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The growth behavior of cracks is monitored on specimens of ultrafine grained copper produced by equal channel angular pressing. Temporary retardation of crack growth under low stress amplitudes occurs when the crack length reaches about 0.1mm, but there is no similar retardation at high stress amplitudes. Dependent on stress amplitude, different crack growth path morphologies develop. Analysis of the fracture surfaces is conducted by scanning electron microscopy, showing planer, granular and striated surfaces. The physical background of growth path and fracture surface formation is discussed by considering crack growth mechanism and microstructural inhomogeneity.
This study has focused on the development of a roll-press based decal transfer method to fabricate membrane electrode assemblies (MEAs) for direct methanol fuel cells (DMFCs). This method exhibits an outstanding transfer rate of catalyst layers from substrates to the membrane, despite hot-pressing at a considerably lower pressure and for a much shorter duration than the flat-press based conventional decal method. The MEA produced by a roll-press (R-MEA) delivers an excellent single-cell performance with power densities more than 30% higher than that fabricated using a flat-press (F-MEA). The new method considerably improves catalyst active sites in both electrodes and renders a high cathode porosity. The superior pore structure of the cathode makes the R-MEA more efficient in terms of performance and operation stability under lower air stoichiometries. Moreover, MEAs can be prepared in a continuous mode using this new method due to the unique design of the roll-press. All these advantages demonstrate the superiority of this method over the conventional flat-press decal method and make it suitable for use in the commercial manufacturing of MEAs for direct methanol fuel cells.
Ceramic membrane has high permeation rate of hydrogen and chemical stability. Al<SUB>2</SUB>O<SUB>3</SUB> indicates stable at high temperature and a relatively large surface area. In addition, Al<SUB>2</SUB>O<SUB>3</SUB> of porous is used as hydrogen separation membranes support, because of the high hydrogen permeability based on Knudsen diffusion mechanism. In this work, metal alkoxides as starting materials was used Aluminum isopropoxide powder. Then CeO<SUB>2</SUB> as catalyst at the partial oxidation and Graphene Oxide as electrical conductivity are added, Al<SUB>2</SUB>O<SUB>3</SUB>-CeO<SUB>2</SUB>-Graphene oxide (ACG) composites are synthesized by sol-gel process. ACG membrane was fabricated type of disk by Hot Press Sintering. A synthesized ACG composite material was characterized by EDS, SEM, TG/DTA, XRD, BET. The hydrogen permeation property of ACG membrane was measured by Sievert's type hydrogen permeation membrane equipment. The hydrogen permeability of ACG membranes was examined at RT-673 K under increasing pressure. Results, hydrogen permeability was obtained to 2.62 x 10<SUP>-7</SUP> mol/ms Pa<SUP>½</SUP> at 673 K under 0.3 MPa.
Recent advance in flexible electronics demands development of flexible energy sources. Of particular interests are flexible dye-sensitized solar cells (DSCs). However, a brittle nature of TiO<SUB>2</SUB> materials is one of hurdles to realize flexible DSCs. Here we synthesized flexible photoanodes of TiO<SUB>2</SUB> particles and single-walled carbon nanotubes (SWNTs). Metallic SWNTs provided a greater photovoltaic conversion efficiency than semiconducting SWNTs due to the more efficient electron transport. The metallic SWNTs also constructed effective mechanical network among TiO<SUB>2</SUB> particles providing flexibility and durability. The photoanode was transferred on an indium tin oxide (ITO)-coated polyethylene terephthalate film and characterized for front-illuminated DSCs under the AM 1.5 simulated sunlight. There was only a small decrease in photovoltaic conversion efficiency with bending which was primarily caused by cracking of the ITO layer. Due to this limitation, the TiO<SUB>2</SUB>-metallic SWNT photoanode was transferred on a Ti foil and went through up to 1000 bending cycles. The cycled photoanode was assembled for back-illuminated DSCs due to the non-transparent Ti foil. There was no decrease in photovoltaic conversion efficiency even after 1000 bending cycles demonstrating excellent flexibility and durability.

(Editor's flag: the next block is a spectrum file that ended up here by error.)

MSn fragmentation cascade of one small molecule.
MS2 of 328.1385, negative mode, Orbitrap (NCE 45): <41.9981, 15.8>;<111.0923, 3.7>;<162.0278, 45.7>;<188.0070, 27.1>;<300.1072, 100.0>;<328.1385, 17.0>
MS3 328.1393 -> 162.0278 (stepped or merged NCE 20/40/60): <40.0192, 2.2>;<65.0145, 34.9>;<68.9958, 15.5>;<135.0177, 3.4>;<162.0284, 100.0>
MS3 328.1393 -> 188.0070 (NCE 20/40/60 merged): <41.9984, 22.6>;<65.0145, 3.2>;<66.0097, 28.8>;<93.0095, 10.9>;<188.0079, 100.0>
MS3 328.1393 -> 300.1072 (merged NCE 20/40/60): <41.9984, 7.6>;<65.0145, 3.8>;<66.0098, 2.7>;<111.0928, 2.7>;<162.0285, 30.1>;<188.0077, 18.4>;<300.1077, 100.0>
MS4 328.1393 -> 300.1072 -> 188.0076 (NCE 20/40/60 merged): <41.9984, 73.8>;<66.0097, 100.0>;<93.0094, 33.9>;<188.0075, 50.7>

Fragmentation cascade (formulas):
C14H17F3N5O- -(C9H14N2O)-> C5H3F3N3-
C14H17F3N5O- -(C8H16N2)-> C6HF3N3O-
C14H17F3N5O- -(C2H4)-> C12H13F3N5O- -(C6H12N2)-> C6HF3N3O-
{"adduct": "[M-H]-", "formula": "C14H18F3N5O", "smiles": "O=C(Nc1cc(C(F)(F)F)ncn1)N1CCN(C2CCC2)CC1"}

In the present study, microwave plasma gasification of two kinds of coal and one kind of charcoal was performed with various O<SUB>2</SUB>/fuel ratios of 0-0.544. Plasma-forming gases used under 5 kW microwave plasma power were steam and air. The changes in the syngas composition and gasification efficiency in relation to the location of the coal supply to the reactor were also compared. As the O<SUB>2</SUB>/fuel ratio was increased, the H<SUB>2</SUB> and CH<SUB>4</SUB> contents in the syngas decreased, and CO and CO<SUB>2</SUB> increased. When steam plasma was used to gasify the fuel with the O<SUB>2</SUB>/fuel ratio being zero, it was possible to produce syngas with a high content of hydrogen in excess of 60% with an H<SUB>2</SUB>/CO ratio greater than 3. Depending on the O<SUB>2</SUB>/fuel ratio, the composition of the syngas varied widely, and the H<SUB>2</SUB>/CO ratio necessary for using the syngas to produce synthetic fuel could be adjusted by changing the O<SUB>2</SUB>/fuel ratio alone. Carbon conversion increased as the O<SUB>2</SUB>/fuel ratio was increased, and cold gas efficiency was maximized when the O<SUB>2</SUB>/fuel ratio was 0.272. Charcoal with high carbon and fixed carbon content had a lower carbon conversion and cold gas efficiency than the coals used in this study.